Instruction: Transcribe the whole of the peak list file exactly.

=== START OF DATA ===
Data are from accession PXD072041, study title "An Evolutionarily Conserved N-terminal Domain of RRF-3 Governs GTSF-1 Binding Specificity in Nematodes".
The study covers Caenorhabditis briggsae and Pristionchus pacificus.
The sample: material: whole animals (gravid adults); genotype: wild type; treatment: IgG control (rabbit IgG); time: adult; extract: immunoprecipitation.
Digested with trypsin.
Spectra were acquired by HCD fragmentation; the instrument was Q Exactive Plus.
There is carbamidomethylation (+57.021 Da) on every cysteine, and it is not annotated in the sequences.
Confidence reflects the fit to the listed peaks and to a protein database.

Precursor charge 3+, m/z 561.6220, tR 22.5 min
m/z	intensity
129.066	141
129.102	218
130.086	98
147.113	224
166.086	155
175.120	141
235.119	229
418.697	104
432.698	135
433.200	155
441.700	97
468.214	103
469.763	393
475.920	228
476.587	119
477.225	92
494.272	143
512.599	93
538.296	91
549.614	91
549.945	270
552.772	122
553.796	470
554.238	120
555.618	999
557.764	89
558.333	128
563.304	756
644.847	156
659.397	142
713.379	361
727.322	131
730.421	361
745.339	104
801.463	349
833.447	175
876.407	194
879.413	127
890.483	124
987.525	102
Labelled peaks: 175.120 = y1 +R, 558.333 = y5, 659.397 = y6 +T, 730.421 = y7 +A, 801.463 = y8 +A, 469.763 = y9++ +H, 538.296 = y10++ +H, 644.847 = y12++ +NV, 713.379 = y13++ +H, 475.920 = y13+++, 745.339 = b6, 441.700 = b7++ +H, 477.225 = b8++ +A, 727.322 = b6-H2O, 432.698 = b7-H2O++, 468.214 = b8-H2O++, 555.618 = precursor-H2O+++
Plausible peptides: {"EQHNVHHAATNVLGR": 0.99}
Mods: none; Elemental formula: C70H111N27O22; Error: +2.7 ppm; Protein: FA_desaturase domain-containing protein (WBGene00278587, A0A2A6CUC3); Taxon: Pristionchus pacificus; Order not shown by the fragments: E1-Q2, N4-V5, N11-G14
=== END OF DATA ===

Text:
Data are from accession PXD072041, study title "An Evolutionarily Conserved N-terminal Domain of RRF-3 Governs GTSF-1 Binding Specificity in Nematodes".
The study covers Caenorhabditis briggsae and Pristionchus pacificus.
The sample: material: whole animals (gravid adults); genotype: wild type; treatment: IgG control (rabbit IgG); time: adult; extract: immunoprecipitation.
Digested with trypsin.
Spectra were acquired by HCD fragmentation; the instrument was Q Exactive Plus.
There is carbamidomethylation (+57.021 Da) on every cysteine, and it is not annotated in the sequences.
Confidence reflects the fit to the listed peaks and to a protein database.

Precursor charge 3+, m/z 561.6220, tR 22.5 min
m/z	intensity
129.066	141
129.102	218
130.086	98
147.113	224
166.086	155
175.120	141
235.119	229
418.697	104
432.698	135
433.200	155
441.700	97
468.214	103
469.763	393
475.920	228
476.587	119
477.225	92
494.272	143
512.599	93
538.296	91
549.614	91
549.945	270
552.772	122
553.796	470
554.238	120
555.618	999
557.764	89
558.333	128
563.304	756
644.847	156
659.397	142
713.379	361
727.322	131
730.421	361
745.339	104
801.463	349
833.447	175
876.407	194
879.413	127
890.483	124
987.525	102
Labelled peaks: 175.120 = y1 +R, 558.333 = y5, 659.397 = y6 +T, 730.421 = y7 +A, 801.463 = y8 +A, 469.763 = y9++ +H, 538.296 = y10++ +H, 644.847 = y12++ +NV, 713.379 = y13++ +H, 475.920 = y13+++, 745.339 = b6, 441.700 = b7++ +H, 477.225 = b8++ +A, 727.322 = b6-H2O, 432.698 = b7-H2O++, 468.214 = b8-H2O++, 555.618 = precursor-H2O+++
Plausible peptides: {"EQHNVHHAATNVLGR": 0.99}
Mods: none; Elemental formula: C70H111N27O22; Error: +2.7 ppm; Protein: FA_desaturase domain-containing protein (WBGene00278587, A0A2A6CUC3); Taxon: Pristionchus pacificus; Order not shown by the fragments: E1-Q2, N4-V5, N11-G14